Hmmm...the official QHP Selection total is around 19,000 lower than my estimate (12,235,500). The only states which I thought I was off on are Vermont and Washington State, neither of which had previously provided hard enrollment numbers, but obviously there are some discrepancies here and there. Here's what I had vs. the official numbers:
The "missing" enrollments are from Colorado, Idaho, Minnesota and DC, partly cancelled out by higher numbers from Massachusetts and Vermont, with nominal extras from Maryland, Washington State and Rhode Island. The Minnesota discrepancy is because MNsure tacked on an extra week for their SEP; it looks like those enrollments weren't included in the official total. In Idaho's case, I suspect that the 5,900 difference is made up of standalone dental plans (they didn't separate those out in an earlier report). Vermont and Washington are simply due to neither state having released hard numbers earlier.
I'm not sure what accounts for the other differences in CO, DC, MD or RI, but whatever; in the end I was only off by 0.2%, which isn't bad under the circumstances.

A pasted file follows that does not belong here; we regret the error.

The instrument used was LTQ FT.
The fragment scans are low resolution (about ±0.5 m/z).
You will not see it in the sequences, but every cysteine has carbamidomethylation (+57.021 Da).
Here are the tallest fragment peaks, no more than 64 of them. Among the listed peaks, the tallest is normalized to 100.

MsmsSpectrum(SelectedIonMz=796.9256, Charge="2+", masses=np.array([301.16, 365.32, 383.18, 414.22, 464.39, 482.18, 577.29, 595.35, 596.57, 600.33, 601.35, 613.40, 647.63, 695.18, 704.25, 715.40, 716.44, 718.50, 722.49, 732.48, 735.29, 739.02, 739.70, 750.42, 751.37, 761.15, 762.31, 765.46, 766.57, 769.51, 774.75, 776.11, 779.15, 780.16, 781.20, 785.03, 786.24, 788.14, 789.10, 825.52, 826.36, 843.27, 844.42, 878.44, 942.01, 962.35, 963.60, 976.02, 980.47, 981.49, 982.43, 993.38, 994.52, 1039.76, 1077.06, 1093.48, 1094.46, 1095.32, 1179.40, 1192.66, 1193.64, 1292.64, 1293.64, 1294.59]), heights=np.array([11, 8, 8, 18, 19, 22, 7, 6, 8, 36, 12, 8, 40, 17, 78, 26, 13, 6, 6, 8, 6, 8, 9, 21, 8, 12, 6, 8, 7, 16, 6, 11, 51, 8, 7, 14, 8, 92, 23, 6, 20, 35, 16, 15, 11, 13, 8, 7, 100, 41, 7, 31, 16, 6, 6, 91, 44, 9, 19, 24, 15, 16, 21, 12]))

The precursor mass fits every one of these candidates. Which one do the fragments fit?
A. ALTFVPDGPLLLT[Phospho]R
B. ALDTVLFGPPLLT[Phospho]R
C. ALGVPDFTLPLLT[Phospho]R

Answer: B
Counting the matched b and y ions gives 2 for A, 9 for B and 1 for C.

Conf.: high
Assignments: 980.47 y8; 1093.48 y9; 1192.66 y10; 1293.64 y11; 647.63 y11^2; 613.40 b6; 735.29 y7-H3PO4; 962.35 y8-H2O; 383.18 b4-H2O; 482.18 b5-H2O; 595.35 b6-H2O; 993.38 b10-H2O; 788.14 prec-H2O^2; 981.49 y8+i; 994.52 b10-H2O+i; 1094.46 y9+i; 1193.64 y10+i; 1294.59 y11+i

Interestingly, when you add in the BHP enrollments from NY & MN, the grand total is actually 18,365 higher than I had thought (+0.1%). I'm not sure how they have MinnesotaCare enrollment over 60% higher than the state's own January 2017 report, but so be it.
OK, what next?
Well, 8.4 million 2016 enrollees ended up renewing/re-enrolling. This is actually very close to what I originally projected back in mid-October (8.5 million), but 700K lower than HHS was expecting (9.2 million). Unfortunately, only 3.8 million new enrollees signed up this year...well below both HHS and my expectations (4.6 million and 5.2 million respectively).
83% of enrollees are receiving APTC (federal tax credits), which is pretty much the same as prior years. Over 7 million people are receiving CSR assistance, which would be wiped out under the Trumpcare plan.